Thanks to a new 3D modeling technique, scientists are one step closer to understanding exactly how cancerous tumors grow.

A collaboration between the University of Edinburgh, Harvard University, and Johns Hopkins University yielded three-dimensional simulations of developing cancers, some of which revealed how miniscule cell movements can rapidly transform the makeup of an entire tumor.

The models, which researchers created using mathematical algorithms, support laboratory studies of how tumors grow and evolve, and why patients can seem to respond well to therapy only to relapse later.

According to the study, most cancers in humans are large, usually measuring centimeters in diameter and being composed of billions of cells. Malignant tumors are made up of cells that are largely homogenous, with heterogeneity confined to late emerging tumor growth. A non-cancerous mass of cells with equivalent mass would be highly heterogeneous due to normal mutations that occur with each cell division. Researchers observed how one cell can multiply to become a malignant tumor, and they saw the different changes that occur in cancerous cells as they move within the tumor itself.

They found that this movement and cell turnover within a tumor allows cells that are well suited to the environment to flourish and grow — any one of these types of cells is capable of taking over a tumor very quickly, often within months. This finding helps explain why malignant tumors are often made up of only one type of cell when healthy tissue is so heterogeneous.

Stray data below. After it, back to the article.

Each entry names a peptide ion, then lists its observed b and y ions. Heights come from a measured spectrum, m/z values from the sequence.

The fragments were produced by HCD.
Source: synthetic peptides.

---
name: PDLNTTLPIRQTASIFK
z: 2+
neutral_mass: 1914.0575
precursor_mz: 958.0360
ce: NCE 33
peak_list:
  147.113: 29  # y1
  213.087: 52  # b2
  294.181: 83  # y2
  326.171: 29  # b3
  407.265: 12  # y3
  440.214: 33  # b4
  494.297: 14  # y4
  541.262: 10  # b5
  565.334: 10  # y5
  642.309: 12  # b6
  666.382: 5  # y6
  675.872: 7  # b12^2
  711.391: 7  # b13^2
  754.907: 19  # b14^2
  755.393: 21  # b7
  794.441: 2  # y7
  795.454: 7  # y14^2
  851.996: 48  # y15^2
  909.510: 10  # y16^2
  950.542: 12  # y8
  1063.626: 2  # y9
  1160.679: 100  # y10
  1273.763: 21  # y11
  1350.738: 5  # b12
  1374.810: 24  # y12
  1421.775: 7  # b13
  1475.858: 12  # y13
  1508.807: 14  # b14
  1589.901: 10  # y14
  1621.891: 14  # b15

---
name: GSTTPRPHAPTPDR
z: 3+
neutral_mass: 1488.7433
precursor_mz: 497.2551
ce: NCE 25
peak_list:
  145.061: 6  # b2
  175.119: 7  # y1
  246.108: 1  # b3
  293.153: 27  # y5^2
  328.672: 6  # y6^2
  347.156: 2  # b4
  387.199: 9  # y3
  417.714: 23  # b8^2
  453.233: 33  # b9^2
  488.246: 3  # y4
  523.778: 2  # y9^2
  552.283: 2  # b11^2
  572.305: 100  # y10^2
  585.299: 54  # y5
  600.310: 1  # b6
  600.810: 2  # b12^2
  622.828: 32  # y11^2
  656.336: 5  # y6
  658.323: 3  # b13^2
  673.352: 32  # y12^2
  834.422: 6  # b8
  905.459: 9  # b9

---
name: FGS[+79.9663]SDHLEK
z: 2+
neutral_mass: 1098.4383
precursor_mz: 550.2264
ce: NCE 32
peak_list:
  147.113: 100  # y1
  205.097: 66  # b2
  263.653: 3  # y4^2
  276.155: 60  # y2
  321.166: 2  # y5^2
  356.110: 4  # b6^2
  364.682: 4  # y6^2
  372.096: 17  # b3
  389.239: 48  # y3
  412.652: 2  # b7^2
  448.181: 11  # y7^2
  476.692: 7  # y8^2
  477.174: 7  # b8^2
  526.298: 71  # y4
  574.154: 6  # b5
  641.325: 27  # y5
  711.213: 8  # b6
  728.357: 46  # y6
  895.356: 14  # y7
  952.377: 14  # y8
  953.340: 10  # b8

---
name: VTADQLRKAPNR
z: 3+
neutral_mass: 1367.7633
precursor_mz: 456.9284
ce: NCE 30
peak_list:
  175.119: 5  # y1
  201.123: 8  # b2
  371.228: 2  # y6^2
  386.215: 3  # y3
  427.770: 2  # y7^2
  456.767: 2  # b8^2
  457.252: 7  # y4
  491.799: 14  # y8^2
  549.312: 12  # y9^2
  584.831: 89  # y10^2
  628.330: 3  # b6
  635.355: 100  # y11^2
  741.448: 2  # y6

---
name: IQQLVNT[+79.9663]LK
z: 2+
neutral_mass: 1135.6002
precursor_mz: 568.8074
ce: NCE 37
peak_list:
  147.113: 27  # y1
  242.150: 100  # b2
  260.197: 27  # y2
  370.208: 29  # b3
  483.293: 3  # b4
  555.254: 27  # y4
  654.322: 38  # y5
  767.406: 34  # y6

The scariest part about this mechanism, though, is that it does not entirely mix the cells inside the tumor, according to the team. This means that part of the tumor could become immune to certain drugs before other parts, which means they cling on even when another part of the tumor is destroyed by a chemotherapy treatment. Then, they can repopulate and regrow the tumor.

Researchers say that this new information could help develop cancer treatments that target smaller movements of cancerous cells, which could slow the progression of malignant cells within a tumor.

“Computer modeling of cancer enables us to gain valuable insight into how this complex disease develops over time and in three dimensions,” said Dr. Bartomiej Waclaw, of the University of Edinburgh’s School of Physics and Astronomy, and lead author of the study.

Source: Waclaw B, Bozic I, Pittman M, Hruban R, Vogelstein B, Nowak M. A Spatial Model Predicts That Dispersal And Cell Turnover Limit Intratumor heterogeneity. Nature. 2015.